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FAQ

How is whooping cough spread?

Page last updated 03 July 2018

Whooping cough is typically spread from person to person through tiny droplets in the air containing the bacteria. These droplets are created by coughing or sneezing. You can also get infected from other forms of close contact with an infected person, like kissing or sharing food.

Symptoms of whooping cough generally appear between 7 and 10 days after infection, and infected people are most contagious up to about 2 weeks after the cough begins.

    Did you know?

    • If you introduce whooping cough to a household, non-immune members of the household have an 80% chance of getting the infection
    • If you’re infected with whooping cough, it’s estimated that on average you’ll pass it on to 5 unvaccinated people

    Sources & Citations

    1. NHMRC. The Australian Immunisation Handbook. 2013; 10th edition: Pertussis: 302 – 316. Available at: http://www.immunise.health.gov.au/internet/immunise/publishing.nsf/Content/Handbook10-home~handbook10part4~handbook10-4-12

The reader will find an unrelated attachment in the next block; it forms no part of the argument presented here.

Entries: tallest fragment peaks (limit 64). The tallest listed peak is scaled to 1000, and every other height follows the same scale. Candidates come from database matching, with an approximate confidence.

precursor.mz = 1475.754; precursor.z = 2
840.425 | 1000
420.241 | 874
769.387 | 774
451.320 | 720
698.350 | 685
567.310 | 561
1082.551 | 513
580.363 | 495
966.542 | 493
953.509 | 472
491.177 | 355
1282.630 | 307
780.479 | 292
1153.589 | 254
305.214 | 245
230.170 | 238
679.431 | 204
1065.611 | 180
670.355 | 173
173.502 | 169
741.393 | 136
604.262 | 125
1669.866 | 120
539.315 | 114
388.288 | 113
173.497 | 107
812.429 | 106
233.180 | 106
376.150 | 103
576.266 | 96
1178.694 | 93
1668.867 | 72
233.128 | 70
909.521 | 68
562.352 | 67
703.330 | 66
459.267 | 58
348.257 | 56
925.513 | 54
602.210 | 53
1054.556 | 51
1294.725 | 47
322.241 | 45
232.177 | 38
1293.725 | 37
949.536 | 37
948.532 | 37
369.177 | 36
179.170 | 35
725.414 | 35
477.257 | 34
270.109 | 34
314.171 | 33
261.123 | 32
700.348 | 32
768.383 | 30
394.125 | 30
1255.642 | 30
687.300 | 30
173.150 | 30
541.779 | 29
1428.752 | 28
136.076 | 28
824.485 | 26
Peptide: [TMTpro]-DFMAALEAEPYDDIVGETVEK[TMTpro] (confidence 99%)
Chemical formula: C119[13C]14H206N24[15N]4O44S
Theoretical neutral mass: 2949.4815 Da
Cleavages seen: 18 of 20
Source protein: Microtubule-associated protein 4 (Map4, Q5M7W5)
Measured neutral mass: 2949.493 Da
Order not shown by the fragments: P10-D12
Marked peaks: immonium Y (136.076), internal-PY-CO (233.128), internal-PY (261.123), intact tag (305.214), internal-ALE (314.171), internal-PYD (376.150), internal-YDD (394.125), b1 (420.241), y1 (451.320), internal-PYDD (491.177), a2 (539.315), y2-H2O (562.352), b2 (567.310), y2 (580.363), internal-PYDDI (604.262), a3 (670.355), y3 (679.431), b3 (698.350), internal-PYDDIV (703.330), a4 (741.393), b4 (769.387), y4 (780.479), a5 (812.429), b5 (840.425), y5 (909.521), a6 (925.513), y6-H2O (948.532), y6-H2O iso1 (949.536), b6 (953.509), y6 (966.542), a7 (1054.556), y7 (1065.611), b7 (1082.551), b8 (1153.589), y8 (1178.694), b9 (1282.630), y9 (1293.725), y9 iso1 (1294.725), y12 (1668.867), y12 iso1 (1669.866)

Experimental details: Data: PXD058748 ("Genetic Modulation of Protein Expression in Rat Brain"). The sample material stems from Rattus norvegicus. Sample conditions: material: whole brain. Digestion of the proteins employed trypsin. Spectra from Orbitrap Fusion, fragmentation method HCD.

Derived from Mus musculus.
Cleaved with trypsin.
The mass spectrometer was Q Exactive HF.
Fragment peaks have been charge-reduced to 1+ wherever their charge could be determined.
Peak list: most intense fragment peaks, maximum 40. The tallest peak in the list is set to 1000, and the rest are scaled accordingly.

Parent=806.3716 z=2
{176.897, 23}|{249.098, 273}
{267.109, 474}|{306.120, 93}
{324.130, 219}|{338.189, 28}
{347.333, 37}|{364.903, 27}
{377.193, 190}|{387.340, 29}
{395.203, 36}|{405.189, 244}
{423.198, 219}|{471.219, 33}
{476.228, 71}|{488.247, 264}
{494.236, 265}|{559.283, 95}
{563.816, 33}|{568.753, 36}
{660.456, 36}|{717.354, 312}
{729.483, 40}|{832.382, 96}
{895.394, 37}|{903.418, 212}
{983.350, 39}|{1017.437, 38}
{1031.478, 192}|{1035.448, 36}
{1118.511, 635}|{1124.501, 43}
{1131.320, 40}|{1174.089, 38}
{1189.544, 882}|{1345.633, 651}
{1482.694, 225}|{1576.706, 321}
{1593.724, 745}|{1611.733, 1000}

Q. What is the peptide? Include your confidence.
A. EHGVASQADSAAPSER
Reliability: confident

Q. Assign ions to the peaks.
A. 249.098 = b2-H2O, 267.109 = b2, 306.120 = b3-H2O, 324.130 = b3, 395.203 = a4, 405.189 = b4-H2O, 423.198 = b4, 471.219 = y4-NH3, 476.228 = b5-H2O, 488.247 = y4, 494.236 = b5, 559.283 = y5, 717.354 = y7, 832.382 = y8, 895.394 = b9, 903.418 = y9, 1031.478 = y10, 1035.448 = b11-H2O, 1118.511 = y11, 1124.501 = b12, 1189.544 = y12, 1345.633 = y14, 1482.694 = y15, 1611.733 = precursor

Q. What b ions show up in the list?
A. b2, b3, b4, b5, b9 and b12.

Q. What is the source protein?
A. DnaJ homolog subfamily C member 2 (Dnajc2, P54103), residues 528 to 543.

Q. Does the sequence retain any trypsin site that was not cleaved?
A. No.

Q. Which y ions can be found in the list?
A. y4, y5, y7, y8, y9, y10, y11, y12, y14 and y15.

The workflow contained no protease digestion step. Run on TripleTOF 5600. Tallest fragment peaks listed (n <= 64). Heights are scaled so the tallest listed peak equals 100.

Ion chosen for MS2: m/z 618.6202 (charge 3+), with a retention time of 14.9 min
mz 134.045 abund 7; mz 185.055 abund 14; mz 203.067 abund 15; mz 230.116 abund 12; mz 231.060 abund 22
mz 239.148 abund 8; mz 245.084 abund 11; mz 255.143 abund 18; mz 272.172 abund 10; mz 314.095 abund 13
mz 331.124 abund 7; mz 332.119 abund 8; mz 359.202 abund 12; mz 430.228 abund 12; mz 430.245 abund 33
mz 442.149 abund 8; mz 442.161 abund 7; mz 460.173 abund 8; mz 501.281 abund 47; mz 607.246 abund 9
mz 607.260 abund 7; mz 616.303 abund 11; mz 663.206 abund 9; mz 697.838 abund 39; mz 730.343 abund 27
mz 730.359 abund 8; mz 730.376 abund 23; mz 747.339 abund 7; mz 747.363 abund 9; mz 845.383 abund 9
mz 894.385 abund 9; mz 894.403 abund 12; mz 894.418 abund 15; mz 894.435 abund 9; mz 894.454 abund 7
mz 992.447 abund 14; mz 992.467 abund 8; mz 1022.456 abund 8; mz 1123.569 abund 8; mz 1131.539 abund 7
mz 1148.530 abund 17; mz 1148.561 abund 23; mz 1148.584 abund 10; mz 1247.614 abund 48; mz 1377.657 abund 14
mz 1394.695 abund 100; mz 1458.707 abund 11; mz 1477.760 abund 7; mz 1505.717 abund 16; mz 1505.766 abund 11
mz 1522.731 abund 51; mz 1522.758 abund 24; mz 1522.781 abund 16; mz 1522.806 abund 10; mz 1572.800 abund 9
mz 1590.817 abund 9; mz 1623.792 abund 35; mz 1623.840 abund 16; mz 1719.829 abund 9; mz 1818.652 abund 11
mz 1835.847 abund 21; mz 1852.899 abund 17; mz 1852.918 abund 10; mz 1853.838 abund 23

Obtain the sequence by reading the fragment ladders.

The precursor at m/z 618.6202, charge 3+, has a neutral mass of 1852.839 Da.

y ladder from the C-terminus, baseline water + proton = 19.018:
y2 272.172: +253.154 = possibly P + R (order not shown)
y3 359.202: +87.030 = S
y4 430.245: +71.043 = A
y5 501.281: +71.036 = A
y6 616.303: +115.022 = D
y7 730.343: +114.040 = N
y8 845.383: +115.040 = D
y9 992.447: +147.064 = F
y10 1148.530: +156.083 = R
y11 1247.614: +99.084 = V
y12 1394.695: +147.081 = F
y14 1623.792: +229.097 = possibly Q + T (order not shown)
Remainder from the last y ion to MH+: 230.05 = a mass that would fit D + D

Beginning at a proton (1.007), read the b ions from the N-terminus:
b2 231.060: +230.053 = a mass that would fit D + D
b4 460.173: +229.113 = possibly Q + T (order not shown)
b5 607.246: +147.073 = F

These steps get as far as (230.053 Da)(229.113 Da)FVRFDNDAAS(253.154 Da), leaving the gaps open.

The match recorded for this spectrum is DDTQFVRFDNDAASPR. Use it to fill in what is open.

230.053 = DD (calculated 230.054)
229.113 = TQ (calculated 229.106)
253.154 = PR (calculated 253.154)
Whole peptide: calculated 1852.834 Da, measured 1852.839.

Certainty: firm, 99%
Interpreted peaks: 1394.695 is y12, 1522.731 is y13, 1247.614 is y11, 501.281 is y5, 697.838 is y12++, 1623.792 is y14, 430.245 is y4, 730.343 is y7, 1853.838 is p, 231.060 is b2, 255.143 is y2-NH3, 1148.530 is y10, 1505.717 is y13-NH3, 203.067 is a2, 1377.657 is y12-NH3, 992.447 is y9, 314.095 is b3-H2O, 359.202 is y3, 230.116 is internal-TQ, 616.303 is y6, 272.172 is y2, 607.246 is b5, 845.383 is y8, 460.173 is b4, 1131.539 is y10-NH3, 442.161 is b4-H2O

2. Australian Government Department of Health, Immunise Australia Program: Pertussis (Whooping Cough). Available at: http://www.immunise.health.gov.au/internet/immunise/publishing.nsf/content/immunise-pertussis
    3. Kretzschmar M et al. PLoS Med 2010;7(6):e1000291. Available at: http://journals.plos.org/plosmedicine/article?id=10.1371/journal.pmed.1000291

    SPANZ.SAPAS.18.04.0136a - Date of preparation May 2018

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